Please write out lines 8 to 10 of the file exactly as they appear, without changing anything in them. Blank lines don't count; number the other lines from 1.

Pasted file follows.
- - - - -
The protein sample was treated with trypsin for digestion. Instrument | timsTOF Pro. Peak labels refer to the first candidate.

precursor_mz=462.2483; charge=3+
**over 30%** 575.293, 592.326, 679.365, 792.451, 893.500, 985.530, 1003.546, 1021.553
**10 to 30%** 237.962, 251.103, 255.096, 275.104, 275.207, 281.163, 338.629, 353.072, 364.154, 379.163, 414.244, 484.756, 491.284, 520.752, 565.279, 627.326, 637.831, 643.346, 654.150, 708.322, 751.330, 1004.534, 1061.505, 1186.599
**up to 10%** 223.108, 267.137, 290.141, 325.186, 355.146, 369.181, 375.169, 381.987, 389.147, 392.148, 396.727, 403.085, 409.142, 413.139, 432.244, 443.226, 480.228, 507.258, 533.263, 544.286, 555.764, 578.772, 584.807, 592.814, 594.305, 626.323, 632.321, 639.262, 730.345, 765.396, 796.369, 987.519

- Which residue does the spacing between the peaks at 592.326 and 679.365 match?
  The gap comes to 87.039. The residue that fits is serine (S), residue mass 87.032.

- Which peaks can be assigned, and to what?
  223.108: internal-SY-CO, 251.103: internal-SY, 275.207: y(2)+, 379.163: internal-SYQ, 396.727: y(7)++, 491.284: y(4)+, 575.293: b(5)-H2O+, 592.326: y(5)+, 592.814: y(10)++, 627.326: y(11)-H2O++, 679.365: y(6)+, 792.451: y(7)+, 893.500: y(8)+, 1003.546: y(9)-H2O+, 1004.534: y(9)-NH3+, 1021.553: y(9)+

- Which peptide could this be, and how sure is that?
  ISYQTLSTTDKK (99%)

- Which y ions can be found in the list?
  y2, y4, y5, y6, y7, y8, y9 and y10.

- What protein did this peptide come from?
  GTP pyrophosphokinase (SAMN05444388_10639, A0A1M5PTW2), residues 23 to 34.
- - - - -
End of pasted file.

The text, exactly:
- Which peaks can be assigned, and to what?
  223.108: internal-SY-CO, 251.103: internal-SY, 275.207: y(2)+, 379.163: internal-SYQ, 396.727: y(7)++, 491.284: y(4)+, 575.293: b(5)-H2O+, 592.326: y(5)+, 592.814: y(10)++, 627.326: y(11)-H2O++, 679.365: y(6)+, 792.451: y(7)+, 893.500: y(8)+, 1003.546: y(9)-H2O+, 1004.534: y(9)-NH3+, 1021.553: y(9)+

- Which peptide could this be, and how sure is that?